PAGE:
All is well between Toronto Maple Leafs head coach Sheldon Keefe and forward Michael Bunting — or so they say.
During Sunday’s 3-2 victory over the Nashville Predators, Bunting came to the bench late in the third period after one of his 14 shifts in the game – second-fewest on the team. Keefe tried to engage in a conversation with him but the 27-year-old looked away from his bench boss the entire time.
Keefe was caught on camera tapping Bunting’s left shoulder multiple times, hoping he would enter the discussion, but that never happened.
A couple days later, Bunting was asked about the incident involving his head coach and poured cold water on the topic, describing it as a non-issue.
“I’ll leave that between Keefer and I, but what I will say is Keefe and I have a good relationship,” Bunting said following Tuesday’s practice. “We’ve known each other for a very long time, there’s not much to see there. He’s one of the reasons I came to Toronto. We’ll leave it at that.”
And Keefe echoed a similar message, passing Bunting’s actions off as a heat-of-the-moment reaction.
“It’s a non-issue for me,” Keefe said. “I give players a lot of leeway and pass essentially, especially for those who come right off the ice. For me to expect a player coming right from the heat of the battle to sit on the bench and be a true gentleman right where I want to go talk to him, I’m putting myself at risk going into that situation.”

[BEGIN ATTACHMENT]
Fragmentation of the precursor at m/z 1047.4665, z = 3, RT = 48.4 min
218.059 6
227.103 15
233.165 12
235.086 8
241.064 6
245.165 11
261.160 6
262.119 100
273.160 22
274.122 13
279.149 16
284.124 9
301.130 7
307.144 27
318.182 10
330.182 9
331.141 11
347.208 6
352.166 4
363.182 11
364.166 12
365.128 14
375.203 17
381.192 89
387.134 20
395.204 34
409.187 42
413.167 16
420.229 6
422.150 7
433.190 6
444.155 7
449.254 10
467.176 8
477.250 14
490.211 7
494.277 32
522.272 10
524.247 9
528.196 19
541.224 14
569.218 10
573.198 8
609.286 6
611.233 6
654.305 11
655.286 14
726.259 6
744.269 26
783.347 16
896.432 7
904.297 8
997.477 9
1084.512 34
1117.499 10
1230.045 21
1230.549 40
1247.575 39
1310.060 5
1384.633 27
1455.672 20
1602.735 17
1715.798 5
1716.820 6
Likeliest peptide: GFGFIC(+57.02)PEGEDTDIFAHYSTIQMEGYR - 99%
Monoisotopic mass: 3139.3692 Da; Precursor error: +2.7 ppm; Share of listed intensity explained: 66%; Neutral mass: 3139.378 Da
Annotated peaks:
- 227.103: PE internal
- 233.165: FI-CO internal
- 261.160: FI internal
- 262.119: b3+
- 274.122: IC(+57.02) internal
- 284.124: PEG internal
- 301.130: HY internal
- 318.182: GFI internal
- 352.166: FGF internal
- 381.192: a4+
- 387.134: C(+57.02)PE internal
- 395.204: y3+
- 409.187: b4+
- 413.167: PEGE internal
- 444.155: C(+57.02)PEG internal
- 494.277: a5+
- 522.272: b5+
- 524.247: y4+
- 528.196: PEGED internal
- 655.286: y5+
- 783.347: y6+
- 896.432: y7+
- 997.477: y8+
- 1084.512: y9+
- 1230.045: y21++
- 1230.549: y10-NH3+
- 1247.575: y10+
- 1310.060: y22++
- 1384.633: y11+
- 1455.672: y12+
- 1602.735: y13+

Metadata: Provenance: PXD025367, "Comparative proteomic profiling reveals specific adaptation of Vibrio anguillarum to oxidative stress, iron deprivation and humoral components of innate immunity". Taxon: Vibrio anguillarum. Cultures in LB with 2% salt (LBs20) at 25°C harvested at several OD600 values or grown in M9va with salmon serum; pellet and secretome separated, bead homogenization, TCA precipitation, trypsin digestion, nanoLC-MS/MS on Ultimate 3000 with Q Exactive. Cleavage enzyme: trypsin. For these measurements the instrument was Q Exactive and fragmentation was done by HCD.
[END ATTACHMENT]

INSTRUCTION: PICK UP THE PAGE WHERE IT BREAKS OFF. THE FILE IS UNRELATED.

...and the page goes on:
Bunting has shown his emotional personality on more than one occasion during his two seasons with the Maple Leafs, so perhaps there isn’t much to see here. His recent demotion, however, could suggest something else.
The 6-foot winger was removed from the Auston Matthews-Mitch-Marner line a while ago and found himself in the bottom six Sunday, paired with Noel Acciari and Sam Lafferty on the third line. All told, he saw just 12:25 of ice time versus the Predators.
It also appears Calle Jarnkrok has cemented himself alongside Matthews and Marner, with Keefe revealing that Matthews rallied for the versatile forward to remain on the club’s top line. Toronto’s second line, meanwhile, currently features captain John Tavares, William Nylander and Alex Kerfoot.
Lately, though, Keefe feels Bunting has performed well despite having just one goal and two points over his last five games.
“I think Bunts’ game has really improved here in the last one-to-two weeks,” Keefe said of Bunting. “To me, he looks like he’s playing with a clear mind and looks to be finding his game again. I’ve talked to him at length about some offensive things that I think are really important. But to me, his game has been trending in a good direction.”
Bunting shined in his inaugural campaign with Toronto, scoring 23 goals and 63 points over 79 contests, finishing third in Calder Trophy voting. His second season hasn’t gone as well, though, as he sits with 21 goals and 46 points through 73 games.
The Scarborough, Ont., native is in the final season of a two-year deal worth $1.9 million and can become an unrestricted free agent this summer.